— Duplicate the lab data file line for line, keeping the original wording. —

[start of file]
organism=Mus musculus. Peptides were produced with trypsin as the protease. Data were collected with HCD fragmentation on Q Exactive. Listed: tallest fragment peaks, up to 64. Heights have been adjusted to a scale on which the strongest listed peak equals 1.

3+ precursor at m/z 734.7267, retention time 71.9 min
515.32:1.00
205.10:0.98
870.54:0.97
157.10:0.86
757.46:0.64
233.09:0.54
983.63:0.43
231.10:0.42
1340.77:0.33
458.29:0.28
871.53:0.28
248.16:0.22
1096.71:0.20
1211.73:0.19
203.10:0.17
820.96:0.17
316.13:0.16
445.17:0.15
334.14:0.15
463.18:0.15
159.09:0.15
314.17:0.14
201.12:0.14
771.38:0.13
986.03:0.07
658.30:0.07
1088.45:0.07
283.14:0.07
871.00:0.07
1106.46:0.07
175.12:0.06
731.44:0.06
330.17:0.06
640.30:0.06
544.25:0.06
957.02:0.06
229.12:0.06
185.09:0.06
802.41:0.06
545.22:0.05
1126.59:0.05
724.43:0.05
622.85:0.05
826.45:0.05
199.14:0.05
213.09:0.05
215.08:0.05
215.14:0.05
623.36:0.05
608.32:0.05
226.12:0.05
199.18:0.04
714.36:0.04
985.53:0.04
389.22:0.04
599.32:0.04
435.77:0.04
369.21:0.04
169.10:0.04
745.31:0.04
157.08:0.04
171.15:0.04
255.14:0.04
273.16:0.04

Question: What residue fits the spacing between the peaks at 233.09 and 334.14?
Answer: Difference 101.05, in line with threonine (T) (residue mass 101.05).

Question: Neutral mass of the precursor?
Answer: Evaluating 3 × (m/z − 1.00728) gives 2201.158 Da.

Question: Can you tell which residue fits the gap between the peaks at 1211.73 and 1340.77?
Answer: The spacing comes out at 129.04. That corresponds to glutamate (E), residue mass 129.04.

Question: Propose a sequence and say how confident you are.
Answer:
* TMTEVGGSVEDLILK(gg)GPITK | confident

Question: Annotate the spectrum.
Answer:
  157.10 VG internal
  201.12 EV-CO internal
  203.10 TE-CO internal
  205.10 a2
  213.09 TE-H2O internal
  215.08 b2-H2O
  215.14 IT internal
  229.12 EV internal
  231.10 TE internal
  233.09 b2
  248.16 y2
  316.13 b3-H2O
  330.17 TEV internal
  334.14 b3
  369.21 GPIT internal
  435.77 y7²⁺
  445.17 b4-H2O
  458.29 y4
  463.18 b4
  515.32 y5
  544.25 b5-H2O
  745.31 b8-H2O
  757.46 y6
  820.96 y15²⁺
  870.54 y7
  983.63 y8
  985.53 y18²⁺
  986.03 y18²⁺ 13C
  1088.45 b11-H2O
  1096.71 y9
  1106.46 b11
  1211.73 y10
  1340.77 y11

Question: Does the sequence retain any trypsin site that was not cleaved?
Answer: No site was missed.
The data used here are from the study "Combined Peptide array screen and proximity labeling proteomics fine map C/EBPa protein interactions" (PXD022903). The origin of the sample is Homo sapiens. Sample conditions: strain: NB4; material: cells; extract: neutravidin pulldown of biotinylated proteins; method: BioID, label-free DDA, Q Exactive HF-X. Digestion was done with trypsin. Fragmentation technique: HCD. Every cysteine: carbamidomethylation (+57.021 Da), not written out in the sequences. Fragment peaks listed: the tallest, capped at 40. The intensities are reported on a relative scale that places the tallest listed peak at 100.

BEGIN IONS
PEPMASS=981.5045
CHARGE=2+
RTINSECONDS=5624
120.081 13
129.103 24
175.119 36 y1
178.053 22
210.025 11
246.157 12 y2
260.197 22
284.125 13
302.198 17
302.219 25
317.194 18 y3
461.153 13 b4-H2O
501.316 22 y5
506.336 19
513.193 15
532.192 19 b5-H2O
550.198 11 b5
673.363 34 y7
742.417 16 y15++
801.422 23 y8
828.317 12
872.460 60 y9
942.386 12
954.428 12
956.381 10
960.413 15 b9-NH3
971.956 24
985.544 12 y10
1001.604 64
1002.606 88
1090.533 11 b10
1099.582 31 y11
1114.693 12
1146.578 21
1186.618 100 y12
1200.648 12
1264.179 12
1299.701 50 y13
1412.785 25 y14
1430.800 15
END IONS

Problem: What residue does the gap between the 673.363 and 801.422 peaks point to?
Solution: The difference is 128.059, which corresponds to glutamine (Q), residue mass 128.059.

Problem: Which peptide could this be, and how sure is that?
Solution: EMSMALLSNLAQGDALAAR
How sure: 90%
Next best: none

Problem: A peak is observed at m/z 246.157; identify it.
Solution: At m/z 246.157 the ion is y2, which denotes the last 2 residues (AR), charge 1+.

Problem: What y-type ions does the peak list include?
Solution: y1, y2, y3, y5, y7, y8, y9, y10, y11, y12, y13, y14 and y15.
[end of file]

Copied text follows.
organism=Mus musculus. Peptides were produced with trypsin as the protease. Data were collected with HCD fragmentation on Q Exactive. Listed: tallest fragment peaks, up to 64. Heights have been adjusted to a scale on which the strongest listed peak equals 1.

3+ precursor at m/z 734.7267, retention time 71.9 min
515.32:1.00
205.10:0.98
870.54:0.97
157.10:0.86
757.46:0.64
233.09:0.54
983.63:0.43
231.10:0.42
1340.77:0.33
458.29:0.28
871.53:0.28
248.16:0.22
1096.71:0.20
1211.73:0.19
203.10:0.17
820.96:0.17
316.13:0.16
445.17:0.15
334.14:0.15
463.18:0.15
159.09:0.15
314.17:0.14
201.12:0.14
771.38:0.13
986.03:0.07
658.30:0.07
1088.45:0.07
283.14:0.07
871.00:0.07
1106.46:0.07
175.12:0.06
731.44:0.06
330.17:0.06
640.30:0.06
544.25:0.06
957.02:0.06
229.12:0.06
185.09:0.06
802.41:0.06
545.22:0.05
1126.59:0.05
724.43:0.05
622.85:0.05
826.45:0.05
199.14:0.05
213.09:0.05
215.08:0.05
215.14:0.05
623.36:0.05
608.32:0.05
226.12:0.05
199.18:0.04
714.36:0.04
985.53:0.04
389.22:0.04
599.32:0.04
435.77:0.04
369.21:0.04
169.10:0.04
745.31:0.04
157.08:0.04
171.15:0.04
255.14:0.04
273.16:0.04

Question: What residue fits the spacing between the peaks at 233.09 and 334.14?
Answer: Difference 101.05, in line with threonine (T) (residue mass 101.05).

Question: Neutral mass of the precursor?
Answer: Evaluating 3 × (m/z − 1.00728) gives 2201.158 Da.

Question: Can you tell which residue fits the gap between the peaks at 1211.73 and 1340.77?
Answer: The spacing comes out at 129.04. That corresponds to glutamate (E), residue mass 129.04.

Question: Propose a sequence and say how confident you are.
Answer:
* TMTEVGGSVEDLILK(gg)GPITK | confident

Question: Annotate the spectrum.
Answer:
  157.10 VG internal
  201.12 EV-CO internal
  203.10 TE-CO internal
  205.10 a2
  213.09 TE-H2O internal
  215.08 b2-H2O
  215.14 IT internal
  229.12 EV internal
  231.10 TE internal
  233.09 b2
  248.16 y2
  316.13 b3-H2O
  330.17 TEV internal
  334.14 b3
  369.21 GPIT internal
  435.77 y7²⁺
  445.17 b4-H2O
  458.29 y4
  463.18 b4
  515.32 y5
  544.25 b5-H2O
  745.31 b8-H2O
  757.46 y6
  820.96 y15²⁺
  870.54 y7
  983.63 y8
  985.53 y18²⁺
  986.03 y18²⁺ 13C
  1088.45 b11-H2O
  1096.71 y9
  1106.46 b11
  1211.73 y10
  1340.77 y11

Question: Does the sequence retain any trypsin site that was not cleaved?
Answer: No site was missed.
The data used here are from the study "Combined Peptide array screen and proximity labeling proteomics fine map C/EBPa protein interactions" (PXD022903). The origin of the sample is Homo sapiens. Sample conditions: strain: NB4; material: cells; extract: neutravidin pulldown of biotinylated proteins; method: BioID, label-free DDA, Q Exactive HF-X. Digestion was done with trypsin. Fragmentation technique: HCD. Every cysteine: carbamidomethylation (+57.021 Da), not written out in the sequences. Fragment peaks listed: the tallest, capped at 40. The intensities are reported on a relative scale that places the tallest listed peak at 100.

BEGIN IONS
PEPMASS=981.5045
CHARGE=2+
RTINSECONDS=5624
120.081 13
129.103 24
175.119 36 y1
178.053 22
210.025 11
246.157 12 y2
260.197 22
284.125 13
302.198 17
302.219 25
317.194 18 y3
461.153 13 b4-H2O
501.316 22 y5
506.336 19
513.193 15
532.192 19 b5-H2O
550.198 11 b5
673.363 34 y7
742.417 16 y15++
801.422 23 y8
828.317 12
872.460 60 y9
942.386 12
954.428 12
956.381 10
960.413 15 b9-NH3
971.956 24
985.544 12 y10
1001.604 64
1002.606 88
1090.533 11 b10
1099.582 31 y11
1114.693 12
1146.578 21
1186.618 100 y12
1200.648 12
1264.179 12
1299.701 50 y13
1412.785 25 y14
1430.800 15
END IONS

Problem: What residue does the gap between the 673.363 and 801.422 peaks point to?
Solution: The difference is 128.059, which corresponds to glutamine (Q), residue mass 128.059.

Problem: Which peptide could this be, and how sure is that?
Solution: EMSMALLSNLAQGDALAAR
How sure: 90%
Next best: none

Problem: A peak is observed at m/z 246.157; identify it.
Solution: At m/z 246.157 the ion is y2, which denotes the last 2 residues (AR), charge 1+.

Problem: What y-type ions does the peak list include?
Solution: y1, y2, y3, y5, y7, y8, y9, y10, y11, y12, y13, y14 and y15.